Robert Bowling on Activision: Creativity Should Win Over Business
NOTE: This is Part 2 of a five part interview series with Wil Wheaton. Check out Game Front’s E3 Channel for more news, previews and Wil Wheaton videos!
Robert Bowling has been in the news a lot recently, both for founding a new company and for leaving Activision, where he was the face of the biggest game franchise in the world, Call of Duty. While he was chatting with our correspondent Wil Wheaton at E3 last week, he had some interesting things to say about just what he learned during his tenure at Activision.
Wil Wheaton: Your mission statement from Robotoki is what I wish everyone’s mission statement was. About creating an environment that nurtures and fosters creativity. It’s really difficult to read that, and not think, “Well you just left a huge mega-publisher.” It’s hard not to read that and think, “This seems a little reactive.” So, what about that?
Robert Bowling: I worked on Call of Duty for seven years, one of the biggest publishers in the industry. With some of that experience behind me, you learn a lot about what you don’t want. You learn a lot about what works well, like what makes a successful franchise, you learn a lot of great lessons. And part of that is learning “ok, this doesn’t work. This is not how you do it.” I think as an industry as a whole, we have a lot to learn about how we treat creative talent.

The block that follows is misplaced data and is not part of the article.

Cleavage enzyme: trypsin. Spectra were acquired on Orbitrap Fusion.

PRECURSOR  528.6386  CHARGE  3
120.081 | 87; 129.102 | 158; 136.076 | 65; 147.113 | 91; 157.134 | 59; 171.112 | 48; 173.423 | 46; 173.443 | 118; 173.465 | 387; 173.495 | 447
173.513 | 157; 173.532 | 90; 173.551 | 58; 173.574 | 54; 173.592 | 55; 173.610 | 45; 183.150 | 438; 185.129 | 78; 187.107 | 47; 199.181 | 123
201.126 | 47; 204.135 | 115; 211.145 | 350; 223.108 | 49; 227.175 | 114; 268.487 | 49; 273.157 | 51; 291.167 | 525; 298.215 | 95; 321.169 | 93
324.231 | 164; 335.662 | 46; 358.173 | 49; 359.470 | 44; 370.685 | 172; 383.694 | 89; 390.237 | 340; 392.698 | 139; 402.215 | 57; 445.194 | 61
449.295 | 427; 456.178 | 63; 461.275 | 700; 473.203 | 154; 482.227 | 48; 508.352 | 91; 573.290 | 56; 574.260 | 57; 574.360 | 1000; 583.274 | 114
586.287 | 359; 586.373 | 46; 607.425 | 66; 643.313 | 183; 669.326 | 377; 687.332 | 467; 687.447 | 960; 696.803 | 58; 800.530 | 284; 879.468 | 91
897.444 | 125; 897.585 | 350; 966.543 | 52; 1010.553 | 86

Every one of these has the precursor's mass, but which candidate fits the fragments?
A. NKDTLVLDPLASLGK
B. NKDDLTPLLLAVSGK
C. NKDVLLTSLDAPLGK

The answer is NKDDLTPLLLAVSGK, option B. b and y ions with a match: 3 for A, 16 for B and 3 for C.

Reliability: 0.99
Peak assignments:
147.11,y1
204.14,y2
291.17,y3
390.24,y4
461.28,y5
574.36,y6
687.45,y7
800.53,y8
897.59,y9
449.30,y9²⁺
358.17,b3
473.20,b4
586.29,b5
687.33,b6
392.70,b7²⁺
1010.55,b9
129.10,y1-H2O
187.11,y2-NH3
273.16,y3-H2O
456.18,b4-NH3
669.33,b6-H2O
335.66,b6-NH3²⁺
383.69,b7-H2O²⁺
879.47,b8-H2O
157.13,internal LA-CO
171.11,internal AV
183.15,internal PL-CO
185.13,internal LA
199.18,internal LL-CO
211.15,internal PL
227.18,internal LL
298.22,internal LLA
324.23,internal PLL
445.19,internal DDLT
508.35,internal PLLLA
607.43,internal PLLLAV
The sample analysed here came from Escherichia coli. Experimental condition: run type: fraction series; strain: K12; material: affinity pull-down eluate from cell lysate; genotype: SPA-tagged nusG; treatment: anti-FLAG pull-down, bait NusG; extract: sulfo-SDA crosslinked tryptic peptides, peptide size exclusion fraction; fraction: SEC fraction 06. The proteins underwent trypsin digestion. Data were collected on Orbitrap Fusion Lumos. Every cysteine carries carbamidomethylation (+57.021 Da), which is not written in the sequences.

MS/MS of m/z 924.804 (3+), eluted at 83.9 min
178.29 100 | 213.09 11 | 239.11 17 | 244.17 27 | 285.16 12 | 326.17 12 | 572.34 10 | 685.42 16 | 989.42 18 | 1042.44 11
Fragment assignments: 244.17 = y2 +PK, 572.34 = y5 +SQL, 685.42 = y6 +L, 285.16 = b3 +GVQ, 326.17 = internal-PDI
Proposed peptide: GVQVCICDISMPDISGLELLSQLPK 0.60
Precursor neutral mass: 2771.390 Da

At the end of the day, what you learn is we’re in a creative field, just like film and television. Anything that you create, it’s not black and white. It requires emotion, it requires passion, and it requires people to be happy–because if you’re not happy with what you’re doing, it’s going to show in the quality of your work. That’s why with Robotoki, our entire design philosophy is focusing on [the creative team] first, and everything else second. We’re not focused on the project, we’re focused on the team creating the project. If we nail the happy team, you’re going to get a good project.
WW: That almost sounds like the philosophy that drove the original Activision guys to leave Atari in like ’79, or whenever they did that. They were very successful. They were making awesome games that everyone loved, but the corporate culture overwhelmed the creative culture.
RB: Right. There needs to be a difference in that. You can’t let business objectives guide your creative decisions, no matter what. We came out running with Robotoki. We announced, and we’re like, ok. I’m self-funding out of my own pocket the start of this company, so that our foundation isn’t being shaped by those business objectives. We’re not taking someone else’s money to risk setting up this company. We’re doing it on our own, so that we can set the foundation, the way we want to build a company. Now that we’ve done that, we want to find partners who want to come in and be a part of that.